Harold, rather forgetful of his purpose, proceeded to upbraid the guests in a positively violent fashion and then, when he had run out of personal ammunition, he said to Haines, 'Joe, tell them of any specific complaints that we have'.
He would upbraid a waiter if the brown sugar cubes were too small, because they must have come from the bottom of the packet.
Andrew Pierce, Telegraph, 12 November 2007. Telegraph
Occasionally, he will even upbraid an audience for applauding in the wrong place or rattling programs, as he did in a performance of Tchaikovsky's "Pathétique" Symphony in Philadelphia in 1989.
D Wakin and J Oestreich, The New York Times, 3 April 2005. New York Times
When, pragmatically, he crosses a deserted street against the light, a motorist stops to loudly upbraid him; Abish, adopting local manners, shouts back, “What business is it of yours?” and is told, in an aggrieved tone, “You’re wearing an eye patch. . . . your eyesight is impaired.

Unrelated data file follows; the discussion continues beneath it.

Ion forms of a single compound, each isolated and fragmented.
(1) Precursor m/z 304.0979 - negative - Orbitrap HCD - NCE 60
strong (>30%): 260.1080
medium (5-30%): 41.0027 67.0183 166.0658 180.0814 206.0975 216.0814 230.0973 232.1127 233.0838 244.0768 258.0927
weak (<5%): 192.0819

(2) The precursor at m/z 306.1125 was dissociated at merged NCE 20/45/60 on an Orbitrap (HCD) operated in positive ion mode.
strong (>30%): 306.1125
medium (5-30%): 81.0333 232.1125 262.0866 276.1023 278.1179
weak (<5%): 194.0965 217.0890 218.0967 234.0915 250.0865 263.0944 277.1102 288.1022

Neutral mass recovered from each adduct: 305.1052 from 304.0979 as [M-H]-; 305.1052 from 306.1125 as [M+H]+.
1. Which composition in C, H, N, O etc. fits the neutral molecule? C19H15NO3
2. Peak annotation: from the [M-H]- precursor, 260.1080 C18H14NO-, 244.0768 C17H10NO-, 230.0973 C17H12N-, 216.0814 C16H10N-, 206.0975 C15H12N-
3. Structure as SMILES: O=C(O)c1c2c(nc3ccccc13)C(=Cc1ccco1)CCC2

"Demon mean knowledge in Greek, especially about the material world. Science means knowledge in Latin. A jurisdictional dispute is exposed, even if we look no further" - Carl Sagan, "The Demon Haunted World", p.110